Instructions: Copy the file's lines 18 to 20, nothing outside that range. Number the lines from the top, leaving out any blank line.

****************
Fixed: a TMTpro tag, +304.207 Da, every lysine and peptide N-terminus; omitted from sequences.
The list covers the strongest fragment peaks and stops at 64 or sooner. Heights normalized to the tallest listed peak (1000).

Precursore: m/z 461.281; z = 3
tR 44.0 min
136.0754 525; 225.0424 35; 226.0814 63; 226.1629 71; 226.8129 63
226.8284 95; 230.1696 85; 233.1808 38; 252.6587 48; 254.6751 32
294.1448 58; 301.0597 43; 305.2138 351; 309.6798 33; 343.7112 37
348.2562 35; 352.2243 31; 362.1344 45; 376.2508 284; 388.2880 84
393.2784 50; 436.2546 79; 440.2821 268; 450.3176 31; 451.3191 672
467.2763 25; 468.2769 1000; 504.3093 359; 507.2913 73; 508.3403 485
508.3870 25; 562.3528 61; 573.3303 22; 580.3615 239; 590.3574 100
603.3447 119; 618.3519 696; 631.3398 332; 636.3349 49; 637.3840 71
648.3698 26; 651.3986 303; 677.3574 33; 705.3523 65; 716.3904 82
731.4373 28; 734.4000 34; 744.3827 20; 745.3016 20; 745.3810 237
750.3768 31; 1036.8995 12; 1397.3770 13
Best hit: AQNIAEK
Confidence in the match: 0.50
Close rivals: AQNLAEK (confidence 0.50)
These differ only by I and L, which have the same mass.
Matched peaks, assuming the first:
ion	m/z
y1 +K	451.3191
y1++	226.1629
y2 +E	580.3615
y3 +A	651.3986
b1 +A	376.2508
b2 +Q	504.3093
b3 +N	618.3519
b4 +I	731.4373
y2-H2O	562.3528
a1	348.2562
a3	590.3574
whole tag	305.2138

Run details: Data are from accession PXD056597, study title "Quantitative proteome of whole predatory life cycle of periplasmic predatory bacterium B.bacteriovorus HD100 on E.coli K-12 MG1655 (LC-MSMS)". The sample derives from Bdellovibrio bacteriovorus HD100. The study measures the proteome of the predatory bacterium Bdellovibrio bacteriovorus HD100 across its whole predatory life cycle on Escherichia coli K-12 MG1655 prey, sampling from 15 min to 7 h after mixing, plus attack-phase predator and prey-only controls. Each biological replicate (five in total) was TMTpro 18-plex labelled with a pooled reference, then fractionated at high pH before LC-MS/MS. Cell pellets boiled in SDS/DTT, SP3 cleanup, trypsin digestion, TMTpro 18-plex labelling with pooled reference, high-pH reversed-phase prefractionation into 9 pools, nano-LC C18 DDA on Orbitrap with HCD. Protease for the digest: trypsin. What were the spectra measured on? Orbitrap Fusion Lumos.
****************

Close rivals: AQNLAEK (confidence 0.50)
These differ only by I and L, which have the same mass.
Matched peaks, assuming the first: